Some 35 representatives of the Médecins sans Frontières (MSF) organisation held a protest outside the city campus of Johnson & Johnson (J&J) yesterday. They claim the pharmaceutical company could do more to make a tuberculosis treatment they have developed more widely available.
According to the World Health Organisation, 490,000 people became infected with multiple-resistant tuberculosis over the course of 2016, one problem being that, for over 40 years, no new medication against such infections had been developed. However, J&J have since developed Bedaquilin. The problem is, as Lara Dovifat of the MSF organisation said, that, with J&J’s price policy, 80 per cent of patients have no access to the drug. “Hence older treatments are used with the devastating side effects they have such as loss of hearing and psychosis,” she said, which is why MSF is calling for J&J to reduce the cost of this medicine to $1 per patient per day.
Hence, too, the distribution of flyers to make both employees of the company and the general public aware. “Bearing in mind how much public money has gone into developing the drug, it should be made available to a wider public,” said Dovifat, who added that, according to a study from the University of Liverpool, even if the medicine was sold at 25 cents per patient per day, J&J could still make a profit.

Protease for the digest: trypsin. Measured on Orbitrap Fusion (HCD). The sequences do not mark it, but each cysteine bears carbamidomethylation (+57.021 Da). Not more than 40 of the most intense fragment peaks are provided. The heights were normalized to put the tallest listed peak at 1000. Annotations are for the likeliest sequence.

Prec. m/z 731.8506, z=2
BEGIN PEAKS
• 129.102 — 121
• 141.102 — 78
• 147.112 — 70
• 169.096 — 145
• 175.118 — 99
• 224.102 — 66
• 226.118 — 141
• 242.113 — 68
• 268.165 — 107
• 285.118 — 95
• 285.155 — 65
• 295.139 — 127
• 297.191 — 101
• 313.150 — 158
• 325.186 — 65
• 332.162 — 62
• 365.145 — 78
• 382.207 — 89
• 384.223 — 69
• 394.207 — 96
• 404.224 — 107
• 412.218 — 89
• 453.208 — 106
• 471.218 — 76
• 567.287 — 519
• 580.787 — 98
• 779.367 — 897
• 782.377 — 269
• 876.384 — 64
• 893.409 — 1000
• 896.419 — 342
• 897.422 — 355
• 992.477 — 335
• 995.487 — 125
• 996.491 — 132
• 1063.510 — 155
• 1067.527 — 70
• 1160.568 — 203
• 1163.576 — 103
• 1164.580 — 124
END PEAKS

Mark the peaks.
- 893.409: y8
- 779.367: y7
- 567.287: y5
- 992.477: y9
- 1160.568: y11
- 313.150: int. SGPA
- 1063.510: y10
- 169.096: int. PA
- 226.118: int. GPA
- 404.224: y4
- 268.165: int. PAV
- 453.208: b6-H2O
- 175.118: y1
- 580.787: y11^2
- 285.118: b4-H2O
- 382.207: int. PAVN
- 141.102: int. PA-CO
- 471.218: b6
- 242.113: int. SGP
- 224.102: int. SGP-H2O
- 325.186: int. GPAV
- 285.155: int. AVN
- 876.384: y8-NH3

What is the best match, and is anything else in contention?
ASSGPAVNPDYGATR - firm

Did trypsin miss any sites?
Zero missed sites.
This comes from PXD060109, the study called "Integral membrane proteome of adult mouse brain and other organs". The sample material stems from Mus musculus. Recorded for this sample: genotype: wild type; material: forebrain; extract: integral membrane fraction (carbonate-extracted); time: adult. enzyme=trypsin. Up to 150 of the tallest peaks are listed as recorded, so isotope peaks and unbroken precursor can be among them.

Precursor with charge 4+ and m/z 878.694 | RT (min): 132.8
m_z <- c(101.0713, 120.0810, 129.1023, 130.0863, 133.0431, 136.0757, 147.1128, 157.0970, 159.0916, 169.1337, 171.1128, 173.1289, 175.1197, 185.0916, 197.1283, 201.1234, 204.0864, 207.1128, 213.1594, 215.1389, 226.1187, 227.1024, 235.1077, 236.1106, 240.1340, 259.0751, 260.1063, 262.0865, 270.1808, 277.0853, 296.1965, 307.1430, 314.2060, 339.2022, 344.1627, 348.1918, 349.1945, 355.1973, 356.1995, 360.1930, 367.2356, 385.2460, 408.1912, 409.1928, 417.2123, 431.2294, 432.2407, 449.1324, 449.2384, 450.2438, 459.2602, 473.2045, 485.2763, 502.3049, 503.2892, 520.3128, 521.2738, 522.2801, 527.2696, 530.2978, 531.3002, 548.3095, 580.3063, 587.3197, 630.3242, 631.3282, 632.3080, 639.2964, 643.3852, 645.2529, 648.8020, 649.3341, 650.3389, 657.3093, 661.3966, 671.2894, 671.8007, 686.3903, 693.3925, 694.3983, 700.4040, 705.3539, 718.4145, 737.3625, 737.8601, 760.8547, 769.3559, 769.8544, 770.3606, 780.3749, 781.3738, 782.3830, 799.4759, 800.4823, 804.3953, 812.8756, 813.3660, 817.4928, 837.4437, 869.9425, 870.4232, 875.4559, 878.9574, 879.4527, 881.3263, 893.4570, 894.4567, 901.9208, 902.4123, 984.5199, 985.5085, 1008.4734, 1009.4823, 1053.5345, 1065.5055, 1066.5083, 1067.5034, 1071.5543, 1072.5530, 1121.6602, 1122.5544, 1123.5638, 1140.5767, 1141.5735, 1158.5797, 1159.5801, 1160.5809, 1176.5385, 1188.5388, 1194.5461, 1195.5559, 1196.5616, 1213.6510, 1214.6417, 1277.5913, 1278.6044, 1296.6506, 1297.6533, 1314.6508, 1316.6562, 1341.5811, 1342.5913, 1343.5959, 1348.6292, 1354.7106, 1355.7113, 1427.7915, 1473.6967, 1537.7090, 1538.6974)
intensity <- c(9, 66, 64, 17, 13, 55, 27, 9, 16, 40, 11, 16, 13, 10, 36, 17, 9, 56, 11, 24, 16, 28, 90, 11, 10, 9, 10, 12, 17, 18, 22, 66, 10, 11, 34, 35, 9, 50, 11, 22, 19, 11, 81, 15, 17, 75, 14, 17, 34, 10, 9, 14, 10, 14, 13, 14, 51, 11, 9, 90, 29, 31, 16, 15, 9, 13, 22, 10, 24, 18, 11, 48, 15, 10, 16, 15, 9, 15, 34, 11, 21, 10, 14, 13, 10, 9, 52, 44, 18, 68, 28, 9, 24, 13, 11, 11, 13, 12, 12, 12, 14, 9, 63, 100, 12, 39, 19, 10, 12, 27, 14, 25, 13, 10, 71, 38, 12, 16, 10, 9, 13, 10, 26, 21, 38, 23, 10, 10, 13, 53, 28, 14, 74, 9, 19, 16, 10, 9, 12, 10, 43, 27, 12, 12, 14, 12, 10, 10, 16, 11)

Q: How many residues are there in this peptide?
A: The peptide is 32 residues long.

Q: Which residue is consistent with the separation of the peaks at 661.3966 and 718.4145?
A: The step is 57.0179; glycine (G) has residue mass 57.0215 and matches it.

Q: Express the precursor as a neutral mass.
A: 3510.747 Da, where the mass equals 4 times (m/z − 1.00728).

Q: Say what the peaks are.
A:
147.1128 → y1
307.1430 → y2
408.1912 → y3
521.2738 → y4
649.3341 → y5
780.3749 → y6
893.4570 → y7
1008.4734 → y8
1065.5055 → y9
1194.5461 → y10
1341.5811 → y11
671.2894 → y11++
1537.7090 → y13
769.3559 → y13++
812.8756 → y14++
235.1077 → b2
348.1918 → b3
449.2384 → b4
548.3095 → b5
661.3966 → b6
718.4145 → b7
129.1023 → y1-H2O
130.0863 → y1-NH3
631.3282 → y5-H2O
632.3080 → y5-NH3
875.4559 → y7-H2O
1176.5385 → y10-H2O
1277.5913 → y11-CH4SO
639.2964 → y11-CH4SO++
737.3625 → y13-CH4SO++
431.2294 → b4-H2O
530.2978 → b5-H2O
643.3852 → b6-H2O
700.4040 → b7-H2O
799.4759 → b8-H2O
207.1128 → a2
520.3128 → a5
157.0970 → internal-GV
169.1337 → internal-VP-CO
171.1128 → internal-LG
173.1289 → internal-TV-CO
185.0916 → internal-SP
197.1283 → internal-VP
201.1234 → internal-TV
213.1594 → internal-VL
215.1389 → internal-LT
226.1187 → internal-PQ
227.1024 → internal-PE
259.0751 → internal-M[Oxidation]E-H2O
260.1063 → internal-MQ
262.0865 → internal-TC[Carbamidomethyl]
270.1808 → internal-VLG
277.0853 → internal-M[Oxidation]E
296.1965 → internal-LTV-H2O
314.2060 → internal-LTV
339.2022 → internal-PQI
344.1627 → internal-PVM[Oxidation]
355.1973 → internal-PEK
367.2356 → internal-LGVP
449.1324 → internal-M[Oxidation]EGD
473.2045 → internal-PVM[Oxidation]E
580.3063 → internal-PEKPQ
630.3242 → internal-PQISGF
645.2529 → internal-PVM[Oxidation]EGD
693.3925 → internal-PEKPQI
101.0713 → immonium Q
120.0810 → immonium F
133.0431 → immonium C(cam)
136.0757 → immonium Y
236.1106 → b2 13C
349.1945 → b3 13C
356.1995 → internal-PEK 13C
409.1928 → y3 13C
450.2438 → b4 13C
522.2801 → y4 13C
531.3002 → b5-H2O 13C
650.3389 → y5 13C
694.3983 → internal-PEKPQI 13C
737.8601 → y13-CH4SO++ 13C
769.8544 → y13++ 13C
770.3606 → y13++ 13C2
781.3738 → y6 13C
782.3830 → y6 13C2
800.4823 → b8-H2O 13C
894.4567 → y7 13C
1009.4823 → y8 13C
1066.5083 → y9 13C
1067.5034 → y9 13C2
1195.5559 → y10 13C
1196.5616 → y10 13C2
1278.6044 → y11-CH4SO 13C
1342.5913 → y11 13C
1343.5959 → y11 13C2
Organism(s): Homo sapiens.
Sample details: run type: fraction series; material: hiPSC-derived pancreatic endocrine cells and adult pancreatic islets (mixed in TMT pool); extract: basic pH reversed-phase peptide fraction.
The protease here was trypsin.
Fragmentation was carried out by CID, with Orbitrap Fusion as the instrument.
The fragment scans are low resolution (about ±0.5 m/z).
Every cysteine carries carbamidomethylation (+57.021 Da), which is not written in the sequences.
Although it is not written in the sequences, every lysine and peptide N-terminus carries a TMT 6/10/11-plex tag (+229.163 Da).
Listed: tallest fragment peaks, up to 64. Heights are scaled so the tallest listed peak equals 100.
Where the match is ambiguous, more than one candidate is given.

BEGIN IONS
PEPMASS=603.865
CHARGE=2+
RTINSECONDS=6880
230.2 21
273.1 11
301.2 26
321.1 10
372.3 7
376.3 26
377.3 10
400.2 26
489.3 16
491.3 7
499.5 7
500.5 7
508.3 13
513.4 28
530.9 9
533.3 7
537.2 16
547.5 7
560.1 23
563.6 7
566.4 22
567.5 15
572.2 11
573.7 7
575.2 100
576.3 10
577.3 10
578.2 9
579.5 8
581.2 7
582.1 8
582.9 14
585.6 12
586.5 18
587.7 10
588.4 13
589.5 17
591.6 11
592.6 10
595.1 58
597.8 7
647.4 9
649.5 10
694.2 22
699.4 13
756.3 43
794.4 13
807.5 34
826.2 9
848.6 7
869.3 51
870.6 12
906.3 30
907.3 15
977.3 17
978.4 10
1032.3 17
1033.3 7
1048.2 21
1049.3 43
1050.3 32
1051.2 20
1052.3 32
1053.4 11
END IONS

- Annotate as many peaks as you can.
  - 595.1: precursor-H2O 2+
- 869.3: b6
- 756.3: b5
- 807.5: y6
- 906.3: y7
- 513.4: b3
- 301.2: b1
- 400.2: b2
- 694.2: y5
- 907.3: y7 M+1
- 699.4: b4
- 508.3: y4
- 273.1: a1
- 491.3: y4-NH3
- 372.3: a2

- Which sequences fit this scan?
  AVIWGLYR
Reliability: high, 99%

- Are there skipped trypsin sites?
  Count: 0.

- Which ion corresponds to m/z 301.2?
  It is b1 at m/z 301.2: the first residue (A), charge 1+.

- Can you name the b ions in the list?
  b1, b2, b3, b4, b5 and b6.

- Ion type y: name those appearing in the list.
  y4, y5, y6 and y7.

According to Thomas Moser, a J&J spokesman, the company, like MSF, wants all patients who need Bedaquilin to be able to have access to it. By means of a four-year donation programme, led by the United States Agency for International Development and the JSC Pharmstandard, J&J has committed itself to provide 105,000 treatment programmes free of charge in 80 countries. Indeed, only last week did the company announce that, over the next four years, it would be spending $500 million in treatments relating to tuberculosis and HIV. Furthermore, Moser said that Bedaquilin was already available for $400 in more than 130 countries, at a price J&J realises will not contribute to profits. In addition, the company has been working with a number of governments and other partners to help in the fight against tuberculosis, not least in training health staff.
“We know about the $400 price, but this still means $2 per day per patient and this relates to a treatment time of six months only. In our experience, patients need medication for a longer period than this. Hence we are sticking to our demands. Only when the price is reduced to $1 per day will the treatment be able to be included in the health systems of poorer countries,” insisted Dovifat.